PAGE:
MI: That evening, Jan Hein Sassen described your work as 'pleasantly old-fashioned', as being rooted in what is now called 'modernism'. How do you see the work of the young contemporary artist, and how do you place it in comparison with your own?

NdK: Jan Hein also mentioned that the younger generation has grown up in a more fragmented world, and that I am the product of the safe world of the 1950s. That it is not easy now, to be a visual artist in a culture that is constantly called into question. According to him, it was easier for me, with the background of a still fairly transparent world, to query the fragmented world than for young artists with that fragmented background, who turn in on themselves in their art, or make art that reflects the fragmentation.
And about the 1950s: it depends on what you call 'safe' and 'fairly transparent'. I doubt that, in the1950s and the two decades after, the world was particularly safe and transparent. Even in those days, aspects of culture were constantly called into question, but I do understand what Jan Hein means. The modernism of that time indeed stood by a number of ideals, which seem to have eventually floundered because, as Jan Hein said: 'all kinds of systems did not work the way we wanted'. But to me that is no reason to throw in the towel, or to become cynical – even though I can now see the relativity of it all.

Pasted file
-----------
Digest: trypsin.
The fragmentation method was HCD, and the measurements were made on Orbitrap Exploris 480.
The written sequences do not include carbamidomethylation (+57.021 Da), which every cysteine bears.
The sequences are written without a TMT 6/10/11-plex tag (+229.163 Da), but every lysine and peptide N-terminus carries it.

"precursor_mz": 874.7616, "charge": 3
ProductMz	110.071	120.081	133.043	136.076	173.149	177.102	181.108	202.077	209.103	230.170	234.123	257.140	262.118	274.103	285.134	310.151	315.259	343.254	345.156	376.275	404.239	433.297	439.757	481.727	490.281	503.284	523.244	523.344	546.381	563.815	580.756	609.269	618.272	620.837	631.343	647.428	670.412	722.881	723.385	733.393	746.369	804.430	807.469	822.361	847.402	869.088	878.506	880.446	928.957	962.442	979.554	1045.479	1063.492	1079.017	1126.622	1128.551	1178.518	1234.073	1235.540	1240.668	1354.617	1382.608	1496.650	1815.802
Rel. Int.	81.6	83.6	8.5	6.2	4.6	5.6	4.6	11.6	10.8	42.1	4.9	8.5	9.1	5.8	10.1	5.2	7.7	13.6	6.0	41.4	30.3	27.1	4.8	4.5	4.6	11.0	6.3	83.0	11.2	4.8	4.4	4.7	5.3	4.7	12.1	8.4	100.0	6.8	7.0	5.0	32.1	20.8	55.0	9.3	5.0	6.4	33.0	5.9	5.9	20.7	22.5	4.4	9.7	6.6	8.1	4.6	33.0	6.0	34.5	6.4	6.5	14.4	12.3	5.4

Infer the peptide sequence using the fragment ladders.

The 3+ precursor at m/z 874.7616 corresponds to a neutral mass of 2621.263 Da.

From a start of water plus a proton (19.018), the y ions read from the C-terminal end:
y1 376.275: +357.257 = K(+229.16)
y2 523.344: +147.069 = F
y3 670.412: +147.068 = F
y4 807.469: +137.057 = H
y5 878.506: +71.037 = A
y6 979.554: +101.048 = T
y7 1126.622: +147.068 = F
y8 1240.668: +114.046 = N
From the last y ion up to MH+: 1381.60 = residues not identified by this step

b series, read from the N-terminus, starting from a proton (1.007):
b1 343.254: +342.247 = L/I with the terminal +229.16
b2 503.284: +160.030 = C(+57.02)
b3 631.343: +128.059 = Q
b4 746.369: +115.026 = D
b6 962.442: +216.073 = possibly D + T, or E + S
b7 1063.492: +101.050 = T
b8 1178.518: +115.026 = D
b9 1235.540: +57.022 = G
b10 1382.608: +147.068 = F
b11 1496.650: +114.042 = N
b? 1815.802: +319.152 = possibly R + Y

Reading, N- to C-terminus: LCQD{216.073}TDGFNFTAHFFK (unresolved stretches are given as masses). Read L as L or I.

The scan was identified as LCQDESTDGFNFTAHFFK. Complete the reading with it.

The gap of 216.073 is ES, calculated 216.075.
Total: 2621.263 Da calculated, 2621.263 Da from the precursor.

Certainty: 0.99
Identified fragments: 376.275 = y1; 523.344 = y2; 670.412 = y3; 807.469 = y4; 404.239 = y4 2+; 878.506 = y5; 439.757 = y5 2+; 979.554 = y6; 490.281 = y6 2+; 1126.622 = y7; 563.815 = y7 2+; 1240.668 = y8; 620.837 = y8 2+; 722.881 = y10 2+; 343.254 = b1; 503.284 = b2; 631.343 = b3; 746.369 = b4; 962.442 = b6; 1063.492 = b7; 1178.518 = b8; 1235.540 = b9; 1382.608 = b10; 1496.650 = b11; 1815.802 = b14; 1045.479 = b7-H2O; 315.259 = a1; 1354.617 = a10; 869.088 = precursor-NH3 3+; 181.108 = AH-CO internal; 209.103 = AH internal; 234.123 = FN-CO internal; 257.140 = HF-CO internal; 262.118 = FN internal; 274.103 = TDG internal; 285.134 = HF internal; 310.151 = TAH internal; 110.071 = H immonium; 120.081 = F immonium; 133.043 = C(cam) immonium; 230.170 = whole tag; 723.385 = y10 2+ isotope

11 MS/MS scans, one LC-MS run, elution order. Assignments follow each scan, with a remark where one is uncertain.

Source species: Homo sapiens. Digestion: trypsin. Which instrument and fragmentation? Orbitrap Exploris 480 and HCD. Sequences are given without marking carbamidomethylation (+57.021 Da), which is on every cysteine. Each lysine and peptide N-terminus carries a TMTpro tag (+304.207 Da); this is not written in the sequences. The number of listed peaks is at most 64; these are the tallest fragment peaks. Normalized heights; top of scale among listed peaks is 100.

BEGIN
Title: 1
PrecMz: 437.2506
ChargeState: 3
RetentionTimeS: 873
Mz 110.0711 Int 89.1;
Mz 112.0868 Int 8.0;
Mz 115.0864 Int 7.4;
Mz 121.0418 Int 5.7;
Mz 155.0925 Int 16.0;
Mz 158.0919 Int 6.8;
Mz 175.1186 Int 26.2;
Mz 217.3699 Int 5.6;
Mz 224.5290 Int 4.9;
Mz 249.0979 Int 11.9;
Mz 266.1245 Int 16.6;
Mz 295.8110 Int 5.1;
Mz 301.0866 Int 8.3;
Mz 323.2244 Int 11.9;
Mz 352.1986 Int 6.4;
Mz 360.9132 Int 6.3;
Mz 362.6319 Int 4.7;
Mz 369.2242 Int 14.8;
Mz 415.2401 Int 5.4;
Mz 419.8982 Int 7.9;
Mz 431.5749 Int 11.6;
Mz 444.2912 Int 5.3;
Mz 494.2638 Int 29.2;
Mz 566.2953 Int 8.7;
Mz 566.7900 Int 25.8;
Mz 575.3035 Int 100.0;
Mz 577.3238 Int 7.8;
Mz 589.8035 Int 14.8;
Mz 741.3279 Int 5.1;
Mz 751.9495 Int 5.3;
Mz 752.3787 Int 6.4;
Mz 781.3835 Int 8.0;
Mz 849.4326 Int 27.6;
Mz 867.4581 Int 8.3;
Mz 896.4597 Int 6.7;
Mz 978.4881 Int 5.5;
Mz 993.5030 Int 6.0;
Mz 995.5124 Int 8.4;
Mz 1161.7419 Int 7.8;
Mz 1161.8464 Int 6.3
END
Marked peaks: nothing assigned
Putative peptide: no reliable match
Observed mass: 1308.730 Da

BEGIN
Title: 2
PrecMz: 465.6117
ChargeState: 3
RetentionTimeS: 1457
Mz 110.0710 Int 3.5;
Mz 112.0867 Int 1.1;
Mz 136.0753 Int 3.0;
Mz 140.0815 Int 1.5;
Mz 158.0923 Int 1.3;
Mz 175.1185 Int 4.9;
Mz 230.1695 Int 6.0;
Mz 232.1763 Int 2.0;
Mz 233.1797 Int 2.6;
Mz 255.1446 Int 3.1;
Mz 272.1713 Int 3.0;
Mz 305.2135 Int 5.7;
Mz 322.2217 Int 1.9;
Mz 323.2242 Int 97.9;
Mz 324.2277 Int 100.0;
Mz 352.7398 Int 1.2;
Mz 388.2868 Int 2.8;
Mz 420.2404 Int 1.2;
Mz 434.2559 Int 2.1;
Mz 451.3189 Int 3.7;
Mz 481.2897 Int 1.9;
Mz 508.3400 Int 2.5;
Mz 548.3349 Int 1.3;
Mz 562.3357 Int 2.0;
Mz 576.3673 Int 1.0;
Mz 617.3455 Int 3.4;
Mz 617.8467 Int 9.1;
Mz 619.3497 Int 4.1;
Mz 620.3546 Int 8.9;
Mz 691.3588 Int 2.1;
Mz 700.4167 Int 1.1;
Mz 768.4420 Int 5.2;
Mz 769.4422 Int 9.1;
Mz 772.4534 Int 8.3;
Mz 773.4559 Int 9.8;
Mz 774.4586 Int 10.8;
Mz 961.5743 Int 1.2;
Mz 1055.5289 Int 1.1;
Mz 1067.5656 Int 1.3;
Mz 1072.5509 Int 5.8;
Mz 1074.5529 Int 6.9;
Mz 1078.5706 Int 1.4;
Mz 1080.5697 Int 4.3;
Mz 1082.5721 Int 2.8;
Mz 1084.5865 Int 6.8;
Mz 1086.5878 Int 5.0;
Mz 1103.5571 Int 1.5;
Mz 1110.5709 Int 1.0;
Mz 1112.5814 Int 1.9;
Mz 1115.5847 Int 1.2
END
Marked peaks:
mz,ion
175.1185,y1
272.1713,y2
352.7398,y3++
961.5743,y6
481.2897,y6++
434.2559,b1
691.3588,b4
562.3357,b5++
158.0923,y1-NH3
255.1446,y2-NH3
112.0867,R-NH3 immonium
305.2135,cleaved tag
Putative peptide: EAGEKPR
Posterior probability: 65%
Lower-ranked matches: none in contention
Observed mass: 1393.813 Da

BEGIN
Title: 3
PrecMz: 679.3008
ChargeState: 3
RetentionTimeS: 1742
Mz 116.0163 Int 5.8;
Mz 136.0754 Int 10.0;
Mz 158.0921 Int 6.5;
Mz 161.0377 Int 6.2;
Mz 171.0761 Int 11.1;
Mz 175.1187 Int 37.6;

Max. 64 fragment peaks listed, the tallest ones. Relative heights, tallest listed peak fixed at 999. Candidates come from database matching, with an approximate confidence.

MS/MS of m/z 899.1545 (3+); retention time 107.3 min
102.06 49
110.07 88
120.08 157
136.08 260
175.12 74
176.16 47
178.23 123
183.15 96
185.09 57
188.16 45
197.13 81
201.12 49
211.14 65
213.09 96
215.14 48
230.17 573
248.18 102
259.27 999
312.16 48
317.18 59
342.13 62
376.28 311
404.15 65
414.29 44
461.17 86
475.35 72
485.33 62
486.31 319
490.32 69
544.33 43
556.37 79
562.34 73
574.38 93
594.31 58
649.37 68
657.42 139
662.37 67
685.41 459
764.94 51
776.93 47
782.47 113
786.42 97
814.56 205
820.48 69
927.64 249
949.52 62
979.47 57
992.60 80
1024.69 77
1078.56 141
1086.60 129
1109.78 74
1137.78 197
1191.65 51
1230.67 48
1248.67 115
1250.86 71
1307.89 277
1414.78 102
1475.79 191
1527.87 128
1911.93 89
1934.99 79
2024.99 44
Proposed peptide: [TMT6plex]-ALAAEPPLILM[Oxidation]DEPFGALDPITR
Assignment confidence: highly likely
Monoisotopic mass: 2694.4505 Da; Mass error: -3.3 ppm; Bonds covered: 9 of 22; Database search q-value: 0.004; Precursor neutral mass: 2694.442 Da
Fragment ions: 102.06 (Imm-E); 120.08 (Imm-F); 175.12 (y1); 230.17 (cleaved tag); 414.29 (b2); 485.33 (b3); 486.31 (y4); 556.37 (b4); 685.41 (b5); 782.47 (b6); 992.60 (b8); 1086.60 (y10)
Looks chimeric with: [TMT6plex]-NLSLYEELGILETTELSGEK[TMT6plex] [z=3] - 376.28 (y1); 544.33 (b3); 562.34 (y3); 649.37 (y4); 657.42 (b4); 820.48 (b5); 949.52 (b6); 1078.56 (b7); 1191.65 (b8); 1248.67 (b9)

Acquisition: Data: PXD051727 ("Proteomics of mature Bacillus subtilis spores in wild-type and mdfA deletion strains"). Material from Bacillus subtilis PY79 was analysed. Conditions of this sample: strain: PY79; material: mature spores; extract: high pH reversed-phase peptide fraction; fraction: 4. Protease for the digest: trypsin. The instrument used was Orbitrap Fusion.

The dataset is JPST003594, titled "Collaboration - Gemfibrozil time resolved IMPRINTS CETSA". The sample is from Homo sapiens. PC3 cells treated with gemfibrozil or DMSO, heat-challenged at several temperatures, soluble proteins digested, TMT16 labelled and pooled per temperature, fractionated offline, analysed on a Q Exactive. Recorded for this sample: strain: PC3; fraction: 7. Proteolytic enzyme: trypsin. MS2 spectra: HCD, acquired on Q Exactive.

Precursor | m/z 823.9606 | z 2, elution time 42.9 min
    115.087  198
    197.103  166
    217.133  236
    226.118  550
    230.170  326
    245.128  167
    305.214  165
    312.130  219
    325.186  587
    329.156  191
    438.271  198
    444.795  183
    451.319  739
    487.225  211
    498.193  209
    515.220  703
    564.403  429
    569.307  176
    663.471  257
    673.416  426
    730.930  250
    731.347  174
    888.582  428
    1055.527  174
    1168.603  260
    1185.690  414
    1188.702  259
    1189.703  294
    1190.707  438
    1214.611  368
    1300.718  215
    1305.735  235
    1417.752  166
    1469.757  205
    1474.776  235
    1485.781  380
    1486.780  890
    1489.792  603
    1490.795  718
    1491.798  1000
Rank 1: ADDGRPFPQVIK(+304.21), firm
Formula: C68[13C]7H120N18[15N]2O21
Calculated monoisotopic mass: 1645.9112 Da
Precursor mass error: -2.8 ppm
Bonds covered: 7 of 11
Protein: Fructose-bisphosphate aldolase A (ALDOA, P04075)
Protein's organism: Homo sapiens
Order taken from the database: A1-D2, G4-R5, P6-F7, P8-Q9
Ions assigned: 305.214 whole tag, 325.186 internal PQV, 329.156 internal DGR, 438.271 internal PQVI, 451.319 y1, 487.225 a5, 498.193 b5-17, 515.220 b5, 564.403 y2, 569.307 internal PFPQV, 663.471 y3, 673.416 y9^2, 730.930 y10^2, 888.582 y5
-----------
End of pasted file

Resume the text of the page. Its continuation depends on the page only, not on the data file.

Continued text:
Certainly, there is room for different approaches: you can question certain matters or choose not to. It is perhaps best to question things sometimes, and at other times just to go ahead and do things without too many questions. Nevertheless, I still miss something in art that turns in on itself, or only reflects the fragmentation. To me, that sounds too passive.